Does growing older have to mean we become isolated, lonely or unable to feel part of something? The number of people around us has no bearing on whether we feel lonely. Imagine being isolated at home, only visited by a carer once or twice a day or a fleeting family visit, or in a care home surrounded by people but still feeling disconnected. The loneliness can be overwhelming. Care homes can see our elderly surrounded by activity and people, yet surprisingly reporting loneliness at least double that of the community population. 22-42% of care home residents report feeling severely lonely.
How big a problem is loneliness?
The figures above themselves are not the issue. The issue is that we have elderly and older people feeling lonely at all. The report, however, also shows this to reduce to 10% for the community’s population, supporting the view that having people around doesn’t necessarily combat loneliness. Loneliness can also be caused by feelings of loss of identity, as the ability to live life as you wish slips away. Loneliness can also be tough to recognise, as this Campaign to End Loneliness reports, showing quiet acceptance often hides the loneliness and trauma brought on when faced with change. Failure to recognise and support loneliness in the elderly leads to physical and mental well-being issues, which can be prevented if recognised early and supported appropriately.
Age UK reports loneliness affecting 1.4 million people in the UK and seeks to guide policy and service provision to reduce this in the future. They are clear that simply addressing social isolation by increasing social contact is not the answer. We must ensure quality of the relationships if we are to address loneliness.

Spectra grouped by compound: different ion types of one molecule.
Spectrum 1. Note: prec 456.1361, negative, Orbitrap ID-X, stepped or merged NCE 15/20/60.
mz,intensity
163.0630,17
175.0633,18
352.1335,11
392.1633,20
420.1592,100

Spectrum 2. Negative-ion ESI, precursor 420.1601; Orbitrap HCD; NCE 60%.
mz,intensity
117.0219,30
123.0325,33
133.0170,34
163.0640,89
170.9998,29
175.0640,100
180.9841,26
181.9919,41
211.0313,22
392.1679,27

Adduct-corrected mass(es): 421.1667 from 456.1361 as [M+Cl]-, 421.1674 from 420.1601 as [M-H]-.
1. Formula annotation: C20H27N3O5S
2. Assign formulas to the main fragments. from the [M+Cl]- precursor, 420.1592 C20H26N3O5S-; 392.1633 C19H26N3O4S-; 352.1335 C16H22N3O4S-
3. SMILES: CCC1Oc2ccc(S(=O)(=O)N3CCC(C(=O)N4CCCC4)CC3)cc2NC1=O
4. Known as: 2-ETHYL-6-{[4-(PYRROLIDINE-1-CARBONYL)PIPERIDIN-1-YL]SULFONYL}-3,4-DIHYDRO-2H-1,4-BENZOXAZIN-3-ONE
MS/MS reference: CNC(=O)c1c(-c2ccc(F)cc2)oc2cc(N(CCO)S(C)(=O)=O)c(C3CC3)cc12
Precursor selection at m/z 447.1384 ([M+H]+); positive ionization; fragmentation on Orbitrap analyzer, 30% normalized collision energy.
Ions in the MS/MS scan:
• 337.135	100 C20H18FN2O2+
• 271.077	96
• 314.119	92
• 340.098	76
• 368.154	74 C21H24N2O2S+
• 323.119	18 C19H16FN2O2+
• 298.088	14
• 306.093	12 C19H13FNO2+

How damaging is feeling lonely?
Here at the Live-in Care Hub, we have always understood the damage feeling lonely causes to health and wellbeing. This isolation, especially for those in declining health, can be a transition that they find incredibly difficult to handle. They must receive support to overcome obstacles to friendships even when they choose to live at home.
Mental health is severely impacted by feeling lonely and so are many physical conditions such as raised blood pressure, high cholesterol and inflammatory response. Increased cortisol for prolonged periods can lead to anxiety, depression, heart disease and sleeping problems, alongside weight gain if lonely people turn to food as a comfort for boredom and isolation, all of which place extra strain on medical and care teams.
Having people around isn’t always the answer
This isn’t going to stop loneliness for many. Not everyone wants to be surrounded by lots of people. They need quality connections and more personalised, maybe one to one companionship. Moving older people into a care home may, therefore, combat social isolation, but it is not always the answer to loneliness.
How Live-in Care combats loneliness
Live-in care provides a companion as much as a carer. Choosing a carer that shares your interests is there to be a friend and enabler and carry out care duties, who has the time for you when you want, it is the kind of care quality that we should demand for our elderly to prevent the high cost that loneliness could have on their quality of life.